|HYDANTOIN (glycolyl urea), C3H4N2O2 or CO||NH||·||CH2|
the ureïde of glycollic acid, may be obtained by heating allantoin or alloxan with hydriodic acid, or by heating bromacetyl urea with alcoholic ammonia. It crystallizes in needles, melting at 216° C.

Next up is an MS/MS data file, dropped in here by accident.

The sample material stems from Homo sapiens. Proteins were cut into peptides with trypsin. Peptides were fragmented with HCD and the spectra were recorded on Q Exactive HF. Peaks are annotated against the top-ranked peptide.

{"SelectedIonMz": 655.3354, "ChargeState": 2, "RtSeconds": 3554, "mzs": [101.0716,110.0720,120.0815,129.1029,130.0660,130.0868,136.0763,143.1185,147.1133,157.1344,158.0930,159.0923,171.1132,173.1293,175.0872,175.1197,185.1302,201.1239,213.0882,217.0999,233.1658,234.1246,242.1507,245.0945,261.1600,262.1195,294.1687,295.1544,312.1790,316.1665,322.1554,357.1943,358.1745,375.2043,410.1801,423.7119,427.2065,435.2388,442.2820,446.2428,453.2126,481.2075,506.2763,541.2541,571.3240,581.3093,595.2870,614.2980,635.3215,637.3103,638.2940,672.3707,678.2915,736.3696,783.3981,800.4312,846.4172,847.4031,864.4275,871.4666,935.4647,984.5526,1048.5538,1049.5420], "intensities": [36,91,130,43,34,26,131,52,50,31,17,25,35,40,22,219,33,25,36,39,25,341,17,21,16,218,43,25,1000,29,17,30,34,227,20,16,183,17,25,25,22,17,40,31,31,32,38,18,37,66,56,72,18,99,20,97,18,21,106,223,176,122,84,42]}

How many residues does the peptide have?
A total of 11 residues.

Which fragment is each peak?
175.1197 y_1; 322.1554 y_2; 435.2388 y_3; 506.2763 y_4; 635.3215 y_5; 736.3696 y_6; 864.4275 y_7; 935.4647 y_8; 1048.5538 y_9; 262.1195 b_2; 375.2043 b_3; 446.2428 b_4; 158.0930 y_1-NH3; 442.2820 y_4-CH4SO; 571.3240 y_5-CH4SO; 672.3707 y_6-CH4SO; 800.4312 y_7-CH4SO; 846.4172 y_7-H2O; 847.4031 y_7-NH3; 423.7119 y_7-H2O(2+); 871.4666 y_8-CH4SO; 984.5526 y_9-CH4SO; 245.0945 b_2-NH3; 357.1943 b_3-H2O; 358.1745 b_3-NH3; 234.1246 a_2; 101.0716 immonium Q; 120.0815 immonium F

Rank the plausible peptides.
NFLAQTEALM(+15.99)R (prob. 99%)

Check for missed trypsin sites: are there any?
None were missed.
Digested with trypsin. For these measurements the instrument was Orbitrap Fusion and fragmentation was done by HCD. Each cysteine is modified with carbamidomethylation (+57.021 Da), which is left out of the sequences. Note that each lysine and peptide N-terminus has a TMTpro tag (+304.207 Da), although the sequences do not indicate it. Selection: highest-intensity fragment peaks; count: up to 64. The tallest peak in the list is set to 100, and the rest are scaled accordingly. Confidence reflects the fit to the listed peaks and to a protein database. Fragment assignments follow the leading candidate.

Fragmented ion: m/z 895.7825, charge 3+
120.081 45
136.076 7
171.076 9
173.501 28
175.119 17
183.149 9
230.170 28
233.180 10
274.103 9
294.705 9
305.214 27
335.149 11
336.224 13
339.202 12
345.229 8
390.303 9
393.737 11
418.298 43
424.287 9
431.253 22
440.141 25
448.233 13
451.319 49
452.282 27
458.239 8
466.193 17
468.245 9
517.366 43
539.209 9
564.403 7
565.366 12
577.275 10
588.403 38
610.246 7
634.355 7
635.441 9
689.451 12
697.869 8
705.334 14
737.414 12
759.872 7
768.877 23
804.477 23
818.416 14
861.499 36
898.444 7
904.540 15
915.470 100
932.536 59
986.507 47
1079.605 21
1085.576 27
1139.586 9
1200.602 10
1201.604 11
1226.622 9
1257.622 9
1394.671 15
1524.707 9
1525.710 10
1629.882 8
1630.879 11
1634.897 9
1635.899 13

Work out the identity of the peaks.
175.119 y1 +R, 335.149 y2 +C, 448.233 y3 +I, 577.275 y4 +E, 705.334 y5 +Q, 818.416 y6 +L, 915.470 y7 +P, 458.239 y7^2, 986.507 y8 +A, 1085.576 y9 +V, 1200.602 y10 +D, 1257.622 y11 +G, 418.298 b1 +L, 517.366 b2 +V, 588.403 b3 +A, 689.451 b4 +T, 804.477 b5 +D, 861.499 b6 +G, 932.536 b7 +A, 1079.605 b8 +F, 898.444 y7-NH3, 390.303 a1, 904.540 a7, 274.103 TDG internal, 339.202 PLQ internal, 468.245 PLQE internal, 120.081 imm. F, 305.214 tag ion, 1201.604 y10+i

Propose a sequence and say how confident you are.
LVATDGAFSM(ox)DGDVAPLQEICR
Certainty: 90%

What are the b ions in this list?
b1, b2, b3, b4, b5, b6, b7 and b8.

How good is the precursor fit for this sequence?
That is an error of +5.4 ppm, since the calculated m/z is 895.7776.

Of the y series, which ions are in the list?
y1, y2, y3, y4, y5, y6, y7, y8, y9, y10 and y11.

When hydrolysed with baryta water yields hydantoic (glycoluric)acid, H2N·CO·NH·CH2·CO2H, which is readily soluble in hot water, and on heating with hydriodic acid decomposes into ammonia, carbon dioxide and glycocoll, CH2·NH2·CO2·H. Many substituted hydantoins are known; the α-alkyl hydantoins are formed on fusion of aldehyde- or ketone-cyanhydrins with urea, the β-alkyl hydantoins from the fusion of mono-alkyl glycocolls with urea, and the γ-alkyl hydantoins from the action of alkalis and alkyl iodides on the α-compounds. γ-Methyl hydantoin has been obtained as a splitting product of caffeine (E. Fischer, Ann., 1882, 215, p. 253).